LAKE BUENA VISTA, Fla. -- The White Sox have spent the past year turning a Minor League system ranked No. 25-30 into one of the top five in the game.
So would general manager Rick Hahn turn around and trade some of that critical mass of players assembled for a young but established and accomplished veteran? The word "control," as in contractual control, played a major part in Hahn's answer on Tuesday evening during the Winter Meetings.
"It's conceivable, yes. But it would have to be with the idea of extended control being part of it: Whether it's because he's also a similar-situated prospect or a similar-timeline prospect or a very young big leaguer," Hahn said. "That's an important part of this for us.
"We're not looking at stopgaps. We're not looking to jump up and contend for one Wild Card and then regress back. We're trying to build something that's going to last and extended control is part of that."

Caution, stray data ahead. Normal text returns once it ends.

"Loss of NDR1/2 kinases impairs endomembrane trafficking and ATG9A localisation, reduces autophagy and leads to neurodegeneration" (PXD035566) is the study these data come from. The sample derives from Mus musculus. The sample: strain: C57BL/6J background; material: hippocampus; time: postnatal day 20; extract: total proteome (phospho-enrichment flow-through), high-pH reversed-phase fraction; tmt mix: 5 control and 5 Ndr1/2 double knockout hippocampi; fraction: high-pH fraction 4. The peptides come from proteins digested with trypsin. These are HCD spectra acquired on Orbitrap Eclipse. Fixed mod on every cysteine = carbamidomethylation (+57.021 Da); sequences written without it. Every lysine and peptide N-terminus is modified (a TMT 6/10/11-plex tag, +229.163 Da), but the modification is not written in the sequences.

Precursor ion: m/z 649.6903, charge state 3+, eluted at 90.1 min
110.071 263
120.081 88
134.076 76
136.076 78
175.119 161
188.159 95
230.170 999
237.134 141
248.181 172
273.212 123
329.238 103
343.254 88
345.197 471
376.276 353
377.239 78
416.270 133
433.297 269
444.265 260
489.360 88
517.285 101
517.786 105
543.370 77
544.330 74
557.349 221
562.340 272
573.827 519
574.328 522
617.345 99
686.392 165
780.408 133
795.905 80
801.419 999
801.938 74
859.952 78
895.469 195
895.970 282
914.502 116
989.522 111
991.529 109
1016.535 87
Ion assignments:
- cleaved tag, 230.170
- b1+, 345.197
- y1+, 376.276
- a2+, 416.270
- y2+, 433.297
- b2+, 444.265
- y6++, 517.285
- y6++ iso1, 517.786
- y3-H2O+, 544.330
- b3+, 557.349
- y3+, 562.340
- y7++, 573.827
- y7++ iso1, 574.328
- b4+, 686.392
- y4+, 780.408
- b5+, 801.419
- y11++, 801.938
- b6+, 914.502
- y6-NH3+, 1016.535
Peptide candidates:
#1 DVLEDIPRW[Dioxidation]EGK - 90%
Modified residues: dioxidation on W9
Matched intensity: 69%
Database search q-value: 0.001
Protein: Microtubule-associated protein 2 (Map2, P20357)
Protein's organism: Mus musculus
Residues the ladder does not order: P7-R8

A player such as the Marlins' Christian Yelich fits that Hahn profile, as an example, with the 26-year-old, .290 career hitter having four years remaining on a seven-year, $49.57 million deal with a 2022 option. When the name Yelich was mentioned specifically Tuesday but somewhat in jest after a few general questions to Hahn on the matter, he quipped that he couldn't hear the question.
Patience and development have been talked about during this White Sox rebuild, although Hahn said talent procurement still will take place. This season centers on highly touted prospects stepping up in the Minors and, in some cases, with the White Sox, and showing where the rebuild has good fits but also where needs should be filled.
So the 2018 offseason, when the White Sox move toward the contention phase of this rebuild, becomes a more likely time for the aforementioned sort of deal.
"We'll have a much better understanding of which of this group is going to be taking a step forward," Hahn said. "We'll certainly have a better understanding of what the timelines are and where potential holes may exist.
"To do such a trade at this point would be a little bit conjecture in terms of, 'We think there's going to be a hole there, we think we have depth there,' whereas a year from now we'll have a lot more information along those lines.
"We're open to it," Hahn said. "But just maybe perhaps being too candid, I think that a prospect-for-prospect, dealing from strength to address a need type of deal, we're probably still a few months away from something like that."